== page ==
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Thord Rosén, Tommy Hansson, Hans Granhed, Janos Szucs and Bengt-Åke Bengtsson

Bone mineral content was measured in a follow-up study of adult patients with hypopituitarism and growth hormone deficiency. There were 95 patients (59 males, mean age 54.0 years, range 21–74 years; 36 females, mean age 53.5 years, range 31–73 years). Routine replacement therapy with cortisone acetate and l-thyroxine was given. All males that were gonadal deficient were on proper testosterone therapy, except in four patients who were treated separately. Bone mineral content (g/cm) was measured using dual-photon absorptiometry in the third lumbar vertebra. Bone mineral content in the patients was compared with a control population (N=413, 25–74 years of age). Bone mineral content was significantly lower in males (N= 55, p<0.05) compared with controls. In females, bone mineral content was significantly lower both among the subjects with untreated gonadal deficiency (p<0.001) and among those with treated gonadal deficiency and normal premenopausal gonadal function (p<0.005) compared with controls. To summarize, patients with hypopituitarism on routine replacement therapy but not growth hormone have a lower bone mineral content than the controls. The reduced bone mineral content might be a result of untreated growth hormone deficiency.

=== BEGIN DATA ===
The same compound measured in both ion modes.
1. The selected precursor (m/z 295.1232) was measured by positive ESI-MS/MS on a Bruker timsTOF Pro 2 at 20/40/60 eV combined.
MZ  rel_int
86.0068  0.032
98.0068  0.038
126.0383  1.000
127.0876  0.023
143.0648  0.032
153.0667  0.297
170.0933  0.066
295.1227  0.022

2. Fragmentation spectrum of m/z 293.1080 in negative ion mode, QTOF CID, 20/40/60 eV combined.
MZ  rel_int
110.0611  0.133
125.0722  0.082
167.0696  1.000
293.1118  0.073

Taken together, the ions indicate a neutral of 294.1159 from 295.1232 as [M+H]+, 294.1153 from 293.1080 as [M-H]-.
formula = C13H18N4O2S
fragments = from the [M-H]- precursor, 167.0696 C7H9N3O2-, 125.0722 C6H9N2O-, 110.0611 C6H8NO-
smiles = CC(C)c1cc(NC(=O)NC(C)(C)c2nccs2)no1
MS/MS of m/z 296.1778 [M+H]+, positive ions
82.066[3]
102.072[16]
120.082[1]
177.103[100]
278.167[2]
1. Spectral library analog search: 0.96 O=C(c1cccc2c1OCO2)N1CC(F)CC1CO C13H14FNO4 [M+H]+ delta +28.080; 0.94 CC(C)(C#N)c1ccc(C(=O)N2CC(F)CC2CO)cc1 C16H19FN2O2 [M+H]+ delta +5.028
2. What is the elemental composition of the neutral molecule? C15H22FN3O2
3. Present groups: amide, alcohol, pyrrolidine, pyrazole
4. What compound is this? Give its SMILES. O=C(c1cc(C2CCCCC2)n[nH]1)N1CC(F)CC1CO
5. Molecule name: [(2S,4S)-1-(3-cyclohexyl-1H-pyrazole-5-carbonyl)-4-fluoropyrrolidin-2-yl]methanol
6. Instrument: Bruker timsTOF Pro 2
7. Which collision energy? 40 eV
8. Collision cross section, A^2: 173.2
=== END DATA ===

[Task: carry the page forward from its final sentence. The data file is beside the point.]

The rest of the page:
Free access

Helga Á Sigurjónsdóttir, Josef Koranyi, Magnus Axelson, Bengt-Åke Bengtsson and Gudmundur Johannsson

Objective: In the past years the interaction of GH and 11βhydroxysteroid dehydrogenase (11βHSD) in the pathogenesis of central obesity has been suggested.